Materialists “you might know.”


It was with utter dismay, surprise and alarm, that I read this short piece which cited a study which makes the assertion that materialistic people tend to have more Facebook friends than do non-materialistic people.


OK, that was mostly hyperbole on my part. The article and study are real, but my reaction, not so much. Despite the fact I have never consciously articulated such a notion about materialism’s correlation with quantity of one’s Facebook friends, the idea is not entirely counterintuitive. It’s not exactly a shocking notion, but I simply never thought of it in those terms. If a person has a plethora of Facebook “friends,” I tend to assign many implied traits, some perhaps unfairly, to this cyber-popular person. Superficial, shallow, phony, etc…it’s no stretch of the imagination. If materialistic people consciously inflate their Facebook friend rosters, perhaps we can postulate that the inverse is true. I am reminded of my pitiful Facebook profile.




Quality over quantity



My galactic friend count is grossly inflated because I never speak with, or see, most of them. Conversely, I do not send out friend requests like a cyber-whore either. Most of my “friendships” were initiated by the other person.  I am not bold that way.


The article begins,


If you don’t have a lot of friends on social media, it may mean that you are just a little less concerned with material possessions in your everyday life.


Yes!  That’s the damned truth. If exaggerated legions of Facebook friends signifies pathological materialism, my remarkable lack of them points to an abundant lack of materialism on my part. I am the anti-materialist, the scumbag ascetic.



According to a new study, materialistic people tend to have a lot more Facebook friends than non-materialistic people, collecting them like they would physical objects. They also spend a lot more time on Facebook than non-materialistic people, and are more likely to compare their lives to the lives of others on the social network.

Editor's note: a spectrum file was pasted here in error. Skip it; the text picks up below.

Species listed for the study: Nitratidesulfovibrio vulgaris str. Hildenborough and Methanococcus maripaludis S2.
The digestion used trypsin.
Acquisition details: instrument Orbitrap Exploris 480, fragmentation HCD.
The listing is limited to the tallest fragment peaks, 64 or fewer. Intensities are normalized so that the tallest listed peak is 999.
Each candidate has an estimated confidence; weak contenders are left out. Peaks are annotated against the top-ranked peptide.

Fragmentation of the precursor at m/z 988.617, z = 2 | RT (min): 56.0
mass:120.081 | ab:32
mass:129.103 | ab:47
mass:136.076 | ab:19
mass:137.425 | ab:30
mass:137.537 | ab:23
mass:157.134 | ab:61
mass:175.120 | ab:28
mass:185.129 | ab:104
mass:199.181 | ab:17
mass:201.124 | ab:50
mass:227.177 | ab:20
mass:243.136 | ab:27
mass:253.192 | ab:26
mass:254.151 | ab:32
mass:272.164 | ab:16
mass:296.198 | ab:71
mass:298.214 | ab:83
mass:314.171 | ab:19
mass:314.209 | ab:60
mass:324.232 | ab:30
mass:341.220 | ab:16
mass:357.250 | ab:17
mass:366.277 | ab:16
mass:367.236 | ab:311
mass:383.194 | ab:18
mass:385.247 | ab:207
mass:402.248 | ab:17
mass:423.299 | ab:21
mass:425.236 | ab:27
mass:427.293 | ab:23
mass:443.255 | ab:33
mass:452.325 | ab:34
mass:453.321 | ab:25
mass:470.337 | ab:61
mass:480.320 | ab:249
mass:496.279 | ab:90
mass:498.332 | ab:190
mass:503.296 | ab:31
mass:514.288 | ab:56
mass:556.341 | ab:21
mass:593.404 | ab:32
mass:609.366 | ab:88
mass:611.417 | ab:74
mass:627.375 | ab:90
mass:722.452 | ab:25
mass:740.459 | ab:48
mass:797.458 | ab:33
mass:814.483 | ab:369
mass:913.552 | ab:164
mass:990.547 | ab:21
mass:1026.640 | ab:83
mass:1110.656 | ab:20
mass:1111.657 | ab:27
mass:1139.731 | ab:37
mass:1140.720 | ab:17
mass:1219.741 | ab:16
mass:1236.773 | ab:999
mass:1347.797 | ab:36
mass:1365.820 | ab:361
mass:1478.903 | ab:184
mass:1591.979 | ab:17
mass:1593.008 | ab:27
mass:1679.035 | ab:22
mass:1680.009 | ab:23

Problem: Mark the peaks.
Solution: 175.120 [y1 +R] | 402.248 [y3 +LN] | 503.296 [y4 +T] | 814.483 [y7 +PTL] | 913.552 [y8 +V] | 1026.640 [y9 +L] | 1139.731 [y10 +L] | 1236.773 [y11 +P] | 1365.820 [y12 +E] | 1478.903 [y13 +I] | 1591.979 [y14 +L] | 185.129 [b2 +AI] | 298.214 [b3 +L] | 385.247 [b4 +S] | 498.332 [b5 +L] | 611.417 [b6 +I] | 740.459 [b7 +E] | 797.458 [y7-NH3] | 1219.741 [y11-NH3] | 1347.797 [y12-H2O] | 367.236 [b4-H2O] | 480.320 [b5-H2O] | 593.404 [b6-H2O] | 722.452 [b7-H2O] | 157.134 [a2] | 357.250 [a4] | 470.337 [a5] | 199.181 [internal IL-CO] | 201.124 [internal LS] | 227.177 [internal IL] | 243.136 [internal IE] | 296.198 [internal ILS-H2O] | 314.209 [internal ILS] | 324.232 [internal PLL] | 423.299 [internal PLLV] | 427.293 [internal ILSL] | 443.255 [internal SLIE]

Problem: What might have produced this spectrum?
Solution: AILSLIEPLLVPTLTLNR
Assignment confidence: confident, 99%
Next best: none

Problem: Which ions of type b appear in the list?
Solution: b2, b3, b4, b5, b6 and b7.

The authors of the paper, led by Phillip Ozimek of Ruhr-University Bochum in Germany, have created a new theory to explain why this occurs. They call it the Social Online Self-Regulation Theory.


“Materialistic people use Facebook more frequently because they tend to objectify their Facebook friends – they acquire Facebook friends to increase their possessions,” Ozimek said.


“Facebook provides the perfect platform for social comparisons, with millions of profiles and information about people. And it’s free – materialists love tools that do not cost money!”


The authors conducted their research on 531 Facebook users, divided into two groups. The first group of 242 was a pilot study; the second aimed to replicate the first group’s results.


Both groups were given a Likert scale questionnaire to gauge how they use Facebook, how much they compare themselves to others, level of materialism, how much they think of Facebook friends as objects, and how much status or other benefits they can gain from their Facebook friends.



Very telling was this cursory description of the questionnaire: